Shutdown takes focus off Obamacare glitches

Public's attention diverted much to chagrin of Republicans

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In this weekly column, former health insurance executive Wendell Potter offers commentary on matters relating to U.S. health care reform.

If health care reform advocates and Obamacare lovers haven’t done so already, I suggest they send the House Republican caucus a thank you note.

Because of the actions they’ve taken to shut down the federal government, congressional Republicans have kept the Washington media so preoccupied over the past several days that reporters have not done what they surely would have done in the absence of all the drama on Capitol Hill.

Had there been no shutdown, the D.C. press corps would have covered every glitch accompanying last Tuesday’s launch of the Obamacare-created health insurance marketplaces to the point that the glitches would be all that they — and we — would be talking about now.

I’m sure Republican political consultants and communications strategists are banging their heads against the wall. Not only are Americans blaming the GOP more than President Barack Obama and the Democrats for the shutdown — and the problems associated with it—but the anti-Obamacare congressional delegation squandered a golden opportunity to dominate the headlines and talk shows with their “I-told-you- it’d-be-a-train-wreck” talking points.

As anticipated, there were plenty of glitches if not complete system crashes during the first days. Everyone knew that getting all the states’ marketplaces up and running flawlessly just wasn’t going to happen. The first days of any big launch are inevitably plagued by anticipated as well as unanticipated problems.

If I had been one of the GOP’s PR guys, I would have been looking forward to Oct. 1 and would have been ready to link Americans unable to get online to shop for coverage — or who got online and found out that their premiums will likely be higher next year — with their Obamacare-hating members of Congress.

While most people who will be shopping for coverage in the marketplaces will undoubtedly find better deals than are available now — as well as help from the government to pay their premiums — there will be a fair number of folks who will have to pay more and won’t qualify for tax credits and subsidies. They will not be happy campers, and many of them, especially if they lean to the right, will be eager to step in front of the TV cameras.

By midday last Tuesday, I would have been locked and loaded with anecdotes to blast to the media to “prove” that Obamacare was the disaster in the making GOPers had been predicting and that “rate shock” was real.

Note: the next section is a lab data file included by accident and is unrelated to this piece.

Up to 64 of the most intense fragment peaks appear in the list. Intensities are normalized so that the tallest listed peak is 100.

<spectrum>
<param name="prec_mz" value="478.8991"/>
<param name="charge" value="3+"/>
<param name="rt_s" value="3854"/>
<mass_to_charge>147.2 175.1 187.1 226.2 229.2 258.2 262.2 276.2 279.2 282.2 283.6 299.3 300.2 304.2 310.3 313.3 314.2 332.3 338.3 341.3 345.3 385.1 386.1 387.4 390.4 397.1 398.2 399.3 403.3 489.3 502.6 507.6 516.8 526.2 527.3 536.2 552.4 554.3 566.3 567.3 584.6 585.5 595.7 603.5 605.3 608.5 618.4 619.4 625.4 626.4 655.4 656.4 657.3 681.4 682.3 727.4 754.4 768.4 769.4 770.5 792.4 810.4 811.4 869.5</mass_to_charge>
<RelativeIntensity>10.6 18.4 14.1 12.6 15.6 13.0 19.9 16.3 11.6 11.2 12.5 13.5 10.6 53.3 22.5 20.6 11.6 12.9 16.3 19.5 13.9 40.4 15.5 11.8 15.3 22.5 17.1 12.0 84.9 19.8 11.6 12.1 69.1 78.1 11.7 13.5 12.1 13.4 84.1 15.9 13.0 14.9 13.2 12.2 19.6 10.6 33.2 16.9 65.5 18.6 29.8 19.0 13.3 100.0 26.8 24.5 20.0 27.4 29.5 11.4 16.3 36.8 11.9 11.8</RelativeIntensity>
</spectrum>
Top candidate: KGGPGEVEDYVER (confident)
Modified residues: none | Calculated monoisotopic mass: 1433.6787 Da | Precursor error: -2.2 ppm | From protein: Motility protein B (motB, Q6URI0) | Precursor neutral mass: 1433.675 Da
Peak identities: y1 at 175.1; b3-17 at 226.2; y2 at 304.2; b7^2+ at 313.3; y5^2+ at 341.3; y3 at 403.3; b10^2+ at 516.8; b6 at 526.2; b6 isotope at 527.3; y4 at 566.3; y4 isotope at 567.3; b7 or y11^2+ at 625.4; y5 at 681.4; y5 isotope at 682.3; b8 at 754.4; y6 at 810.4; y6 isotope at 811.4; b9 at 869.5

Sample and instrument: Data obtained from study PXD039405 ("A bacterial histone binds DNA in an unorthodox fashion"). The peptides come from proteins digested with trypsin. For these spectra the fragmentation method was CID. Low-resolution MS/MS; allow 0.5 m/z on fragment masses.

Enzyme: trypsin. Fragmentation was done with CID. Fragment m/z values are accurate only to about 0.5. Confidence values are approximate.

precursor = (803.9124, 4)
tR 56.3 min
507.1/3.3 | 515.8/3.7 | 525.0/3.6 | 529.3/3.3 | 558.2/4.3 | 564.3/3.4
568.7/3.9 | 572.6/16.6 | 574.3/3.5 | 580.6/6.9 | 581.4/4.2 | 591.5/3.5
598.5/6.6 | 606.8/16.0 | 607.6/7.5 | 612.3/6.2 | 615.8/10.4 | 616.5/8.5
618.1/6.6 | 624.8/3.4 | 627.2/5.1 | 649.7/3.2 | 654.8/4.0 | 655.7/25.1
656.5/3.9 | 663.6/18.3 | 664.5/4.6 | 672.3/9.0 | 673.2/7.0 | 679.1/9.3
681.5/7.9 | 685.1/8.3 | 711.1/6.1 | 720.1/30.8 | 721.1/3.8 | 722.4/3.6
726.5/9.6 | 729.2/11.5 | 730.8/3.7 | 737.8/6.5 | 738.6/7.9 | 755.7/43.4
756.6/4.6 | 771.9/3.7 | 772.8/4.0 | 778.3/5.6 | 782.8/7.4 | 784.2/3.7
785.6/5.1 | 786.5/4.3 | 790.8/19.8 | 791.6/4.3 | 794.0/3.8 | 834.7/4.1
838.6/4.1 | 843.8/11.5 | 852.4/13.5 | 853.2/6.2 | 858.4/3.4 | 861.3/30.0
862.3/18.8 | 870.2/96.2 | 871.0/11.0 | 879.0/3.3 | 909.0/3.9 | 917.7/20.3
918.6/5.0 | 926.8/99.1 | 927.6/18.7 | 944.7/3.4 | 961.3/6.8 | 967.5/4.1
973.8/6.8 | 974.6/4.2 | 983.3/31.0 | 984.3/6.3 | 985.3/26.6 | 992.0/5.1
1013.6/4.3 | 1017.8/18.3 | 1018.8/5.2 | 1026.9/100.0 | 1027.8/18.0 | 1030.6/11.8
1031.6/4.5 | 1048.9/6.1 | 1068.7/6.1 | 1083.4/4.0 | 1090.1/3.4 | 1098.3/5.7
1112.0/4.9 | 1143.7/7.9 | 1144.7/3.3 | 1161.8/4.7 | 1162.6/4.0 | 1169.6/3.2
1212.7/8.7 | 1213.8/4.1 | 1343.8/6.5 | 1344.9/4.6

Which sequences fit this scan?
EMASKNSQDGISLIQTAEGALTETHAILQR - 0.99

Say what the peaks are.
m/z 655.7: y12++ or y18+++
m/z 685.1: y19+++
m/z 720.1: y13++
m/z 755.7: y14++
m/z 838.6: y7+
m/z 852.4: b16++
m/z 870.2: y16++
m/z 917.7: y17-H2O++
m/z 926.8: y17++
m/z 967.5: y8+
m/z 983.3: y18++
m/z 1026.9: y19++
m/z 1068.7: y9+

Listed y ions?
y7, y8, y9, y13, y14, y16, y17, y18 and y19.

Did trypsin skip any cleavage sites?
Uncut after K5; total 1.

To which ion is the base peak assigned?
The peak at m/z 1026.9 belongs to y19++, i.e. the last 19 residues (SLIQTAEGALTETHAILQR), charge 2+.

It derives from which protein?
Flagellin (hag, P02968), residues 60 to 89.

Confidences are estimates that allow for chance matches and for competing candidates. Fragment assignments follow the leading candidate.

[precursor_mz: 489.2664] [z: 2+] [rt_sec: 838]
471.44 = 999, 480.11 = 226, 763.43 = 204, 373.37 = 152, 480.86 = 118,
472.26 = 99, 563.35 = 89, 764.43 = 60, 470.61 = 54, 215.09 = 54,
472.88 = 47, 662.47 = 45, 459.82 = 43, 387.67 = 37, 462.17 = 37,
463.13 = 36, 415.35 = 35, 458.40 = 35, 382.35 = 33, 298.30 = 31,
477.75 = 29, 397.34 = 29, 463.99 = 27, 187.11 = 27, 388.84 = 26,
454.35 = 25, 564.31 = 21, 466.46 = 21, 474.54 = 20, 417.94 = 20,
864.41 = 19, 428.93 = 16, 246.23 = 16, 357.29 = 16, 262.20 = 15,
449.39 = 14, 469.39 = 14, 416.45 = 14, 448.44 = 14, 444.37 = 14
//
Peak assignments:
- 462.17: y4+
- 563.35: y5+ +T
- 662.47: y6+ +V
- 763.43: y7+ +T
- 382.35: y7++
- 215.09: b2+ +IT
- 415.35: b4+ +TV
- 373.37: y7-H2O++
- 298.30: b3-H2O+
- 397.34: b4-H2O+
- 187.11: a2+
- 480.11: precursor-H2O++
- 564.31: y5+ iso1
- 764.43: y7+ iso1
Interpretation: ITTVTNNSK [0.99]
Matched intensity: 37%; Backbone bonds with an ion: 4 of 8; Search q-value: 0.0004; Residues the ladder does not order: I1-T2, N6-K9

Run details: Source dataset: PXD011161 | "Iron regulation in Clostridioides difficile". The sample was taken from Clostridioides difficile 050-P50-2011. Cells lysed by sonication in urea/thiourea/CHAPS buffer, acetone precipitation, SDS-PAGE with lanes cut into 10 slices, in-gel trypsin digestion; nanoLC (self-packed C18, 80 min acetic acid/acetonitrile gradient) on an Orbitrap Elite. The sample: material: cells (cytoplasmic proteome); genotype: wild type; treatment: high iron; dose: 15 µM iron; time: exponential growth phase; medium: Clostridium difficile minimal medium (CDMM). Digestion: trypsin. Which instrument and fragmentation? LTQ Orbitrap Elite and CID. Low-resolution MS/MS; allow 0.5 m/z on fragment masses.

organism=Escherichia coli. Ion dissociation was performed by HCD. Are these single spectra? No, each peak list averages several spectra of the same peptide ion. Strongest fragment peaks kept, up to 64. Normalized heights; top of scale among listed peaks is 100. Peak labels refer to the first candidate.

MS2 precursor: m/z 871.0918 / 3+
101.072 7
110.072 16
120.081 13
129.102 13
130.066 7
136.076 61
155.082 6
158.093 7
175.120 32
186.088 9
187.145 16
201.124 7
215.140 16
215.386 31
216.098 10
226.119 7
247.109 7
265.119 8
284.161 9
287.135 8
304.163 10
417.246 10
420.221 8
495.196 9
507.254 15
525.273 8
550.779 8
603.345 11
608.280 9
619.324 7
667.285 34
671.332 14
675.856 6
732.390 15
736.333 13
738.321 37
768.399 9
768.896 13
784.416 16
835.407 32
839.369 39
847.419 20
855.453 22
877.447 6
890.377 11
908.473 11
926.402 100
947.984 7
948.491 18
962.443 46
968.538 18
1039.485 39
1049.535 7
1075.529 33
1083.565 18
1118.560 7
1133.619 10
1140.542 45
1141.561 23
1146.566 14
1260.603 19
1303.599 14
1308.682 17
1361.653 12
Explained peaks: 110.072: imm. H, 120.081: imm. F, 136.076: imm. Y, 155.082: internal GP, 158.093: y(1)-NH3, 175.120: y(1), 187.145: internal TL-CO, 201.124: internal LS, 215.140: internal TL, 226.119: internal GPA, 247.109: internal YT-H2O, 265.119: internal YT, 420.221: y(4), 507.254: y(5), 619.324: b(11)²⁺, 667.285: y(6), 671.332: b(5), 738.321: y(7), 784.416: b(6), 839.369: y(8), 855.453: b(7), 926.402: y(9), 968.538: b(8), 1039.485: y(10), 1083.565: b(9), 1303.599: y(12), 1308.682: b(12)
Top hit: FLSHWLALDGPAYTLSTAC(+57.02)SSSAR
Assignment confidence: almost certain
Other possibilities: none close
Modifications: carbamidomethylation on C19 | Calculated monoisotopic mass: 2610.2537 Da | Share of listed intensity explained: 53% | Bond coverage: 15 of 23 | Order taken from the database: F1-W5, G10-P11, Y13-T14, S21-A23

The goal of the PR campaign, if the strategists had been able to implement it and get the media to pay attention, would have been to create a perception of Armageddon, a perception that of course that would be at odds with reality. Which is that most people will come to realize that Obamacare in general, and the marketplaces in particular, are a net positive for the vast majority of us and that the sky didn’t fall.

But, as the late GOP strategist Lee Atwater once proclaimed, “perception is reality.” Meaning that through the selective disclosure of data and stories, supplemented with half-truths and outright lies, perceptions can be created that people come to accept as reality. It is through this kind of deception that millions of Americans remain convinced that the Affordable Care Act is a “government takeover of health care” that created “death panels” and puts a bureaucrat between you and your doctor.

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It is possible, maybe even likely, that once the shutdown comes to an end, the anti-Obamacare delegation will be able to regroup and figure out how to dominate the headlines and airwaves with tales of the marketplace gone terribly bad.  But with every day that the federal government remains closed, the longer the Obama administration will have to fix the glitches and compile lots of anecdotes and data to show how well things are going.

The president and supporters of the law are already making the convincing case that the problems were largely the result of much greater demand than anyone could have anticipated or been prepared for, and that the problems are fixable.

“It appears the administration was expecting a trickle and they got a flood,” Sabrina Corlette, research professor at the Georgetown University Health Policy Institute, told me. “It's a sign that millions of Americans are eager to learn about new, more affordable coverage options offered by the exchanges.”

She went on to point out that “although some consumers have been frustrated by frozen search screens and long wait times, the administration is implementing fixes and expanding capacity. These early glitches are likely to be temporary — and there is still plenty of time to sign up for coverage, which doesn't start until January 1, 2014.”

The irony here is rich.

Not only has the government shutdown not shut down or even delay Obamacare, the political theater that is Washington these days is all that the media and public are paying attention to. If it’s a train wreck, the media’s not paying much attention to it.